Powered by wind turbines, solar panels, and a biodiesel generator, the NY Sunworks Science Barge (now in Yonkers, New York) is a model for energy-efficient, sustainable urban farming. Using a hydroponic system that requires no dirt, the floating greenhouse uses less water and space than traditional farming in fields. And their state-of-the-art computer technology creates an optimized environment for nourishing tomatoes, cucumbers, strawberries, basil, lettuce and more, “with zero net carbon emissions, zero chemical pesticides, and zero runoff.”
It’s not only a great educational field trip for school kids from all over the region, but continues to be an example of how growing local food in cities can be fresh, healthy, and sustainable, all while cutting down on transportation costs and fuel needs. From NYTimes.com:
“It’s a living science lab that on its first level is a demonstration of how we can grow food with fewer resources and that we can produce what we need without damaging the world around us.”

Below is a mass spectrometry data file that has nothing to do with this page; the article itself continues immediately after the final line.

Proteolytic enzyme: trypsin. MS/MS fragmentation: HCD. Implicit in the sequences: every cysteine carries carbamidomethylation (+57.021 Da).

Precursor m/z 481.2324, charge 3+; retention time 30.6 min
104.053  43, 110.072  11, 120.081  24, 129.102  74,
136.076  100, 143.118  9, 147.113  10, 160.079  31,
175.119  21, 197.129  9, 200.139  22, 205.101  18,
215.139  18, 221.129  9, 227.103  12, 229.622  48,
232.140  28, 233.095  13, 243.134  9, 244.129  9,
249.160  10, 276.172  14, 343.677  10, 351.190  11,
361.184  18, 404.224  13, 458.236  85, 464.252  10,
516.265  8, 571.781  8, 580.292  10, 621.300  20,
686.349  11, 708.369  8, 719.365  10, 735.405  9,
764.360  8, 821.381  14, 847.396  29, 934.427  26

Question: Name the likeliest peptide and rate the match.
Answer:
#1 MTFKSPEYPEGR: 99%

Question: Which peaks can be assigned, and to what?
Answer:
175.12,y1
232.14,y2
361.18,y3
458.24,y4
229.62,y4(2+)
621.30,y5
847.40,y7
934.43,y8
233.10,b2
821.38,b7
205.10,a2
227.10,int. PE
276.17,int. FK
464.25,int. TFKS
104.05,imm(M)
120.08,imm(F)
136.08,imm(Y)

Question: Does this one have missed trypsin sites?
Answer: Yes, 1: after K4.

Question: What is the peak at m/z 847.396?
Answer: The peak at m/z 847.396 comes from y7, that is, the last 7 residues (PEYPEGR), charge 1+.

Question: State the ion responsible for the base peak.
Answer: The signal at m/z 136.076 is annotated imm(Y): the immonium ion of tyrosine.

If you want to make your own hydroponic plant-growing experiments, there are kits for kids here and here. Or Instructables has written out steps for making your own hydroponic system using stuff around the house.
If you’re in the New York area, visit the Science Barge.
Next: Watch more videos about hydroponics and more farms, including Eagle Street Rooftop Farm, How Gardening at School Enables Interdisciplinary Learning, and Aeroponic vertical farming in Newark, New Jersey.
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